The Latest for PSLF: The Revolution Will Be REVISED (Pay As You Earn)

As the Supreme Court prepares to hear the President’s case for broad loan cancellation of up to $20k for many borrowers, a new repayment plan has been proposed that is expected to be available when borrowers enter repayment this year, and it’s not getting nearly enough attention:

Overhaul of the REPAYE Plan

The “new” plan forthcoming is effectively an overhaul of the current Revised Pay As You Earn (REPAYE) plan, and it substantially increases the value of PSLF for virtually all borrowers. Here are the notable changes:

  • Poverty Level Deduction: The current 150% poverty level deduction will be raised to 225%. This calculation reduces a borrower’s Discretionary Income (DI)… which means lower payments for all borrowers.
  • Payment Formula: Payments will be equal to 5% of discretionary income on undergraduate loans. Those with graduate loans will keep paying 10%. Those with a mix of undergraduate and graduate will have a weighted average between 5% and 10% depending on the breakdown of their loan portfolio.
    • Example: You have $100k in student loan debt, $30k from undergrad and $70k from a graduate school. Your discretionary income (DI) is $60k based on your family size. Since your undergrad loans represent 30% of your total debt, your monthly payments will be 8.5% of your DI, or $425/month.

*The cheapest plan today would cost $500/month.

  • Interest accrual: When applicable, REPAYE currently eliminates 50% of any accrued interest which remains after a borrower’s payment is applied each month. The new REPAYE plan will eliminate 100% of that interest. Borrowers with payments as low as $0 will NOT see any increase in their debt in this new plan.
  • Income Adjustments for Married Borrowers: One of the biggest drawbacks to the existing REPAYE plan is that it penalizes married borrowers by using their joint income to calculate the payment amount. The proposed rules will allow borrowers who file their taxes Married Filing Separately (MFS) to exclude spousal income.
  • Recertification: Borrowers will have the option to opt-in and have their payments automatically recertified (recalculated) using their tax return information. This is convenient, but proceed with caution as tax returns are not always the most advantageous way to document income.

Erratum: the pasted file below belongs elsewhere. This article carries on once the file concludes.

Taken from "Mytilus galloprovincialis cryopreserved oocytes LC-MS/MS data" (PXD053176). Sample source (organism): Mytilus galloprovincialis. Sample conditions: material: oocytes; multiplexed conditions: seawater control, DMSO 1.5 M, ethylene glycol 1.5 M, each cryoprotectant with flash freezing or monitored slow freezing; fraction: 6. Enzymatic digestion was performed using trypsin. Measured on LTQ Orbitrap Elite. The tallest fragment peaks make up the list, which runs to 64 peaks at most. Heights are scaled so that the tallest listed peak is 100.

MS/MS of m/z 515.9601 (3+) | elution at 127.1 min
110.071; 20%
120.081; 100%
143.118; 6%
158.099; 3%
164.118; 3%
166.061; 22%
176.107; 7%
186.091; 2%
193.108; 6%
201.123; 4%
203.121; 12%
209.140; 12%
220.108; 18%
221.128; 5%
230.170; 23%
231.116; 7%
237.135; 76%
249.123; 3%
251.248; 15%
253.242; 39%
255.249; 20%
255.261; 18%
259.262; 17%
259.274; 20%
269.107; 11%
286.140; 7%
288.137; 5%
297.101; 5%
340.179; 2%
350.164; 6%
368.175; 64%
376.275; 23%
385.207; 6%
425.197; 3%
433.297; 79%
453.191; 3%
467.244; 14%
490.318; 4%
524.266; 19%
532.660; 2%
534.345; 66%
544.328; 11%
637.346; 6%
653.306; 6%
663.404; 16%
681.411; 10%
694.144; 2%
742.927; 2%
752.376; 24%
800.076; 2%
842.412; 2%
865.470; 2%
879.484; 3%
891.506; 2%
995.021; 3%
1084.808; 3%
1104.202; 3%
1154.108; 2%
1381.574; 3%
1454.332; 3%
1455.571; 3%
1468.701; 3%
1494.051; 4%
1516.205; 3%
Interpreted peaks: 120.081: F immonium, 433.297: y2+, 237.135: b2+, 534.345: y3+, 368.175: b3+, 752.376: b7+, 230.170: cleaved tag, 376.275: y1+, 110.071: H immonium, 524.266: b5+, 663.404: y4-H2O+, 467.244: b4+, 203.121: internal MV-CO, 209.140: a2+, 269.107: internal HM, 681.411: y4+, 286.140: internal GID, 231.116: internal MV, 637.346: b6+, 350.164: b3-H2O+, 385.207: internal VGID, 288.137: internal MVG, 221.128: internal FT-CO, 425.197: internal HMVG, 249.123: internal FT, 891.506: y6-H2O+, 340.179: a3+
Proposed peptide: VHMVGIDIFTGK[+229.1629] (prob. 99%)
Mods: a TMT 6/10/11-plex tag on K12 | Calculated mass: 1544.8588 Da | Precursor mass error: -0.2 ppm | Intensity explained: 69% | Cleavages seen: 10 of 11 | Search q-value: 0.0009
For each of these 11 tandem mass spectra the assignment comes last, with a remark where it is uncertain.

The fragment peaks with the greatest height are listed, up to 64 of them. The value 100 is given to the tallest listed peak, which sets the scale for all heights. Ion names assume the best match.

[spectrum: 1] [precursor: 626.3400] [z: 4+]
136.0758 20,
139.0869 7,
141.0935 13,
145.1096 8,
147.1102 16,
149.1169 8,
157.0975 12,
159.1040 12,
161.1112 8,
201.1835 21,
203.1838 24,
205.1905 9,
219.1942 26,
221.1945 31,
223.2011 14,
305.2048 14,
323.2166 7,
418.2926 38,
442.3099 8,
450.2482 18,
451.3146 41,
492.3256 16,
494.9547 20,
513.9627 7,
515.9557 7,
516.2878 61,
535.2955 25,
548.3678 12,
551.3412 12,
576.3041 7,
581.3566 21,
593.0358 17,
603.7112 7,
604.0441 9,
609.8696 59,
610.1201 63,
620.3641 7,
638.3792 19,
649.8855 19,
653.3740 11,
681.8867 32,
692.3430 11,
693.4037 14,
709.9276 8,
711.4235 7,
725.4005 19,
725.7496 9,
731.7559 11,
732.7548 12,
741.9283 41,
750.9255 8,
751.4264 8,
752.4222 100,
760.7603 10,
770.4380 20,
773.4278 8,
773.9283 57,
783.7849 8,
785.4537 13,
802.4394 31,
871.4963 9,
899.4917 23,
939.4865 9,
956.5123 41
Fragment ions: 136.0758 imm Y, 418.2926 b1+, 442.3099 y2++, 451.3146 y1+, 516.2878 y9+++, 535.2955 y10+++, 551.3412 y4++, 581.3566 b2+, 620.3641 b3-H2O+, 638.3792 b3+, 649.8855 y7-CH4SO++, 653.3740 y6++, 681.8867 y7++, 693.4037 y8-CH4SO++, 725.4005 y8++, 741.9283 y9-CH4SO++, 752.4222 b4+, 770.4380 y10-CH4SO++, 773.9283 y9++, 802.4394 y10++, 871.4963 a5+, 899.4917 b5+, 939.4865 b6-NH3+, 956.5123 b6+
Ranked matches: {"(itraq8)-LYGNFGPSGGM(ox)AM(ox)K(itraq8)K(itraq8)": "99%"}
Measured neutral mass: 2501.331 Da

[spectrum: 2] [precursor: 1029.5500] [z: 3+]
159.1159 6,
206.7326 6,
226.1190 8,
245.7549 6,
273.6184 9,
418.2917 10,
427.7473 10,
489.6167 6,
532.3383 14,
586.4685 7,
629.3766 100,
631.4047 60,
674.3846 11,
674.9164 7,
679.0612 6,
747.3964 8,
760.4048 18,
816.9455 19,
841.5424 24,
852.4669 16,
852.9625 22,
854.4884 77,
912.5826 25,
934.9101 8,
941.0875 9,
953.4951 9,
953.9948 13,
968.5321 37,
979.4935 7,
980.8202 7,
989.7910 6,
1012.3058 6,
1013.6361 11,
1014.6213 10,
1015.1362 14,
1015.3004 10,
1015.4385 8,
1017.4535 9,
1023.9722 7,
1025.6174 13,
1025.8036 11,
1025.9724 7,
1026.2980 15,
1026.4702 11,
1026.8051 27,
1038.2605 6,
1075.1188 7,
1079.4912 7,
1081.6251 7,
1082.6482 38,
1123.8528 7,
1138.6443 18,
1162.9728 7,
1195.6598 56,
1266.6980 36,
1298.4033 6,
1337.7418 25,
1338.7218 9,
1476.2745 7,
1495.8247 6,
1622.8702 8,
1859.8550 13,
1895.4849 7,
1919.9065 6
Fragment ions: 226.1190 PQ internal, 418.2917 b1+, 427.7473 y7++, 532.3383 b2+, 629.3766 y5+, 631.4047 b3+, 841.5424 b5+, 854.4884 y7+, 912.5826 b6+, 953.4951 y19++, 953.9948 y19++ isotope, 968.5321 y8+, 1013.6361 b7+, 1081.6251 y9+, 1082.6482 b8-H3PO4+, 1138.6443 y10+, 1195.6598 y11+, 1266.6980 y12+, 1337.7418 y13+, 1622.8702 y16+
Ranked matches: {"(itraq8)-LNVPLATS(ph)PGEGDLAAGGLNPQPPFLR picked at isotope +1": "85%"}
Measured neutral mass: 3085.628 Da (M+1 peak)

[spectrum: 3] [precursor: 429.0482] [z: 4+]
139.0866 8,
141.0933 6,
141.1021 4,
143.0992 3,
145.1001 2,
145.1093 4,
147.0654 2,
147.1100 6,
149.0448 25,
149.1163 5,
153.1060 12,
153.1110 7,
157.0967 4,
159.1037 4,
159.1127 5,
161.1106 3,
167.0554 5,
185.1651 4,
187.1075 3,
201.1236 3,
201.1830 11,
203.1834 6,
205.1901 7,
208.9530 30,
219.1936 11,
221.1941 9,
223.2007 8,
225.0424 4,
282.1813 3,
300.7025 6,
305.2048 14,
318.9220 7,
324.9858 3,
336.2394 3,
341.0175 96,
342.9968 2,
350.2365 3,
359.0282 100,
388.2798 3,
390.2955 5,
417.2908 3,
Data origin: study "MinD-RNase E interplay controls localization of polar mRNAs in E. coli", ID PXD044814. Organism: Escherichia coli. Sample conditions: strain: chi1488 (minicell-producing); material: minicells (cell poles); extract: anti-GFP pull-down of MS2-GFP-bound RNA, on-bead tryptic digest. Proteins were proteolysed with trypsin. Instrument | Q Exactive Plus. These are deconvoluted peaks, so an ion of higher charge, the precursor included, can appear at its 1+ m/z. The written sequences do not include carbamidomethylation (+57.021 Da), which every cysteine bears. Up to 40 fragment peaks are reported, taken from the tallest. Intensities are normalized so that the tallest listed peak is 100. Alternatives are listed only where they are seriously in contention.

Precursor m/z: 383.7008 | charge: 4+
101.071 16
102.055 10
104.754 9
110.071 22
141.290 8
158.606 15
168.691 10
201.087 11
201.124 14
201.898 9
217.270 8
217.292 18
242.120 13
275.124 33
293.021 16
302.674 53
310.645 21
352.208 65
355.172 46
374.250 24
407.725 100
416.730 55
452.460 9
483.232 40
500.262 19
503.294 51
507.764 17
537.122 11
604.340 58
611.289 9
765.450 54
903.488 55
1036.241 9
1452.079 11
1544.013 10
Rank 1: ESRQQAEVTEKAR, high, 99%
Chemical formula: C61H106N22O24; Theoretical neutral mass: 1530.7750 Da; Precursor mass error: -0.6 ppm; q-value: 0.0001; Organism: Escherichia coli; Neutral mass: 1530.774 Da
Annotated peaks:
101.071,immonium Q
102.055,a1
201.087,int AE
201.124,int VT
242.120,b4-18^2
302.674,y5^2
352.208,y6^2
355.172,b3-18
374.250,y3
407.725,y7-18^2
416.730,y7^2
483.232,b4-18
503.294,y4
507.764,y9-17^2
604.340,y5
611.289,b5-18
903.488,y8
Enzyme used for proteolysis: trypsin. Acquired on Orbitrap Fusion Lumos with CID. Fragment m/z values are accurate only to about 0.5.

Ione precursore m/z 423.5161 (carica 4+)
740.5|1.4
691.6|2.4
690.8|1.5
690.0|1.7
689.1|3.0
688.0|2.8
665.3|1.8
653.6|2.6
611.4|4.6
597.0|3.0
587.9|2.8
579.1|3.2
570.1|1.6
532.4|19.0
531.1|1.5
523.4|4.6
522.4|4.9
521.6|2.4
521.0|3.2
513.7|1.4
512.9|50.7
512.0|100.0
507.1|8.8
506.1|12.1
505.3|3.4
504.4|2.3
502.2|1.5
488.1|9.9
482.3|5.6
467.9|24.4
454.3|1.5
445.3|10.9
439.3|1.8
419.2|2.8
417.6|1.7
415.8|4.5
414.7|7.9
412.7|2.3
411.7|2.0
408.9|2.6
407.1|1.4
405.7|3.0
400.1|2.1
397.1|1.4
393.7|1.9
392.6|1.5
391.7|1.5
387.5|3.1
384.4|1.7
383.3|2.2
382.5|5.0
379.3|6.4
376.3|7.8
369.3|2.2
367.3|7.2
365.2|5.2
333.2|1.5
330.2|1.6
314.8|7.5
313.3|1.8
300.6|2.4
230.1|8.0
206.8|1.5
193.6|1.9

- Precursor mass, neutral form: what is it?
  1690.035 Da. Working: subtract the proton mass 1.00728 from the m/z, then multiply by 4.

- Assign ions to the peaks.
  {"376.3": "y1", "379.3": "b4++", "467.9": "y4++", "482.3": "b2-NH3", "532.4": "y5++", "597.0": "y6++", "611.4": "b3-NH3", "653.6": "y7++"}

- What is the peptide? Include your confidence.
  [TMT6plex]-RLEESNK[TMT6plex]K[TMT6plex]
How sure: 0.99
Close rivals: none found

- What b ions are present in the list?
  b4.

• Payment Cap: Payments are not subjected to a cap. The more you make, the more you will pay, without a ceiling. We view this as a good problem to have!

Along with these enhancements to REPAYE, the Dept. of ED also announced new rules pertaining to all IDR plans, one of which is to restrict access to existing plans. While the Dept. can’t legally eliminate existing plans or force people to change plans, the economic incentive to switch into the new REPAYE plan is impossible to ignore. Key changes include:

  • Only those already enrolled in PAYE can stay in it once the new plan is effective.
  • The first IDR plan created back in 1995, Income-Contingent Repayment, will also be restricted, but those with Parent Plus loans will still be able to utilize it.
  • Once you’ve made 120 payments under REPAYE, you won’t be allowed to switch to IBR.

Other changes include certain deferments and forbearances counting towards forgiveness, consolidation no longer restarting the forgiveness countdown, and defaulted borrowers will now be allowed to enroll in an IDR.

We expect these changes to take effect on 7/1/2023, in line with similar changes historically.

At the end of the day, all of these proposed changes increase both the number of eligible borrowers for PSLF, as well as the savings opportunity for most borrowers.

Register for your PSLF Opportunity Assessment from BenElevate and get on track for savings under the new regulations.

About Author

Jason DiLorenzo

Jason is the Founder of BenElevate, an early stage fintech company working to address the student debt crisis by bringing to bear tools, expertise, and bespoke solutions to streamline student debt management for borrowers and employers.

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